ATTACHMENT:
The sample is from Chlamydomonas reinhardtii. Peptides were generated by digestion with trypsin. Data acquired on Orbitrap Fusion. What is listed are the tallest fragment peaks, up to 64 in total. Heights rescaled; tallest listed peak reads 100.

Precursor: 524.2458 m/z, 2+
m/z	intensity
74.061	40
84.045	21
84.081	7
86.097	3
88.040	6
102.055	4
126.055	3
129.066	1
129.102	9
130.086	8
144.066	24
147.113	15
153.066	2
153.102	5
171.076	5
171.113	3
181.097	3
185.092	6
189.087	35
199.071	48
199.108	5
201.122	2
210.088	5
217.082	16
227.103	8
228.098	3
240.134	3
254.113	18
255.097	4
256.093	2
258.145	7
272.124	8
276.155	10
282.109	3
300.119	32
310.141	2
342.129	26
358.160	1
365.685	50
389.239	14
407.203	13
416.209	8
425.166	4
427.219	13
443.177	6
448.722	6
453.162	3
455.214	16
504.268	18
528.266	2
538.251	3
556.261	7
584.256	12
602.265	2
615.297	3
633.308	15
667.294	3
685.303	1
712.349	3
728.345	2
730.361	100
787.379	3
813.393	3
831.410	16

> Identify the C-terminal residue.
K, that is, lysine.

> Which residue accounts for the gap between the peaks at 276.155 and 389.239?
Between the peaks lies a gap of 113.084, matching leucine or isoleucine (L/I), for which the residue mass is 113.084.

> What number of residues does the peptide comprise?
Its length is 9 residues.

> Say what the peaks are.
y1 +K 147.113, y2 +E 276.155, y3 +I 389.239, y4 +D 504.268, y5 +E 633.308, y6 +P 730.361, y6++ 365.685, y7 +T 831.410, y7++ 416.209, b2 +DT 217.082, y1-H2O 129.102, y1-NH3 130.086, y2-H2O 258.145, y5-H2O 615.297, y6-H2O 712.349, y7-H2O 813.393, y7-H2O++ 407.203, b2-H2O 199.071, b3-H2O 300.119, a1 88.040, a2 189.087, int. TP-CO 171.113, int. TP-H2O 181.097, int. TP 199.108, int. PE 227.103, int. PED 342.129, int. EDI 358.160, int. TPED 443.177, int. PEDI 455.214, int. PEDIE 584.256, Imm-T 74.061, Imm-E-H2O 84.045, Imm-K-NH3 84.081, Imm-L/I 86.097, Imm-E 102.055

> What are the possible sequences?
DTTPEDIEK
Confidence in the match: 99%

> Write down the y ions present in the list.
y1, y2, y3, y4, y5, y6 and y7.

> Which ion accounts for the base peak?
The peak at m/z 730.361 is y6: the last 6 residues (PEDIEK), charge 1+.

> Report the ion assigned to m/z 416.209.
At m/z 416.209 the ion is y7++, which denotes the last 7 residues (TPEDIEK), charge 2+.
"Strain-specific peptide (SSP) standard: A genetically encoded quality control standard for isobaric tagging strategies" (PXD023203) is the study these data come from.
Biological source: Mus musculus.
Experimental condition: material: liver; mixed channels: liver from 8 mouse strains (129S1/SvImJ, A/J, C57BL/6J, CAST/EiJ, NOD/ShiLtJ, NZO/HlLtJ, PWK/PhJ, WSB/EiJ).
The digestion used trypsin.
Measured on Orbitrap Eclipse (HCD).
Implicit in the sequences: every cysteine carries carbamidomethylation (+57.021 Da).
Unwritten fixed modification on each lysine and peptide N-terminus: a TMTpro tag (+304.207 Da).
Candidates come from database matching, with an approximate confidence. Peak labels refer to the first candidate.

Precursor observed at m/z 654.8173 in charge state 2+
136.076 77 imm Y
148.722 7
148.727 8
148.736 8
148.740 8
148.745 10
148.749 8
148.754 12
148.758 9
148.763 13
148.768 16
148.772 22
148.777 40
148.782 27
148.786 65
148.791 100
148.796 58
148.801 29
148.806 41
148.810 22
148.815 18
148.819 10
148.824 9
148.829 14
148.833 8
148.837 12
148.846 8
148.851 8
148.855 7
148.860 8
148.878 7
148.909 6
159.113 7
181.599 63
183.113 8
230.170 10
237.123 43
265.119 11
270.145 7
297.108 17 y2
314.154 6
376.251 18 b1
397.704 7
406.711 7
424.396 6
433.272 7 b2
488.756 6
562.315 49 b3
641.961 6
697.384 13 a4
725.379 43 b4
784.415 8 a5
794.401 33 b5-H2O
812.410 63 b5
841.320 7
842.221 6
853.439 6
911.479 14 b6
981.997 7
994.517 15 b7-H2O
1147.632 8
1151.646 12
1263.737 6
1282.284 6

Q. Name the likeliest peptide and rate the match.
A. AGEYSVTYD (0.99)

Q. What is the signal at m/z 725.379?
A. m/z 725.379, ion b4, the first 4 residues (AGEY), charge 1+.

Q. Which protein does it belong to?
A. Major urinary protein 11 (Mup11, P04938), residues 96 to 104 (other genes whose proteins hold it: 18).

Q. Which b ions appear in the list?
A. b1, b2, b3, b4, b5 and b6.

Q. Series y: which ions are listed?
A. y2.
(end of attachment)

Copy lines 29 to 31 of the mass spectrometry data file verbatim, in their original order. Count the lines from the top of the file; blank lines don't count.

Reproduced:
228.098	3
240.134	3
254.113	18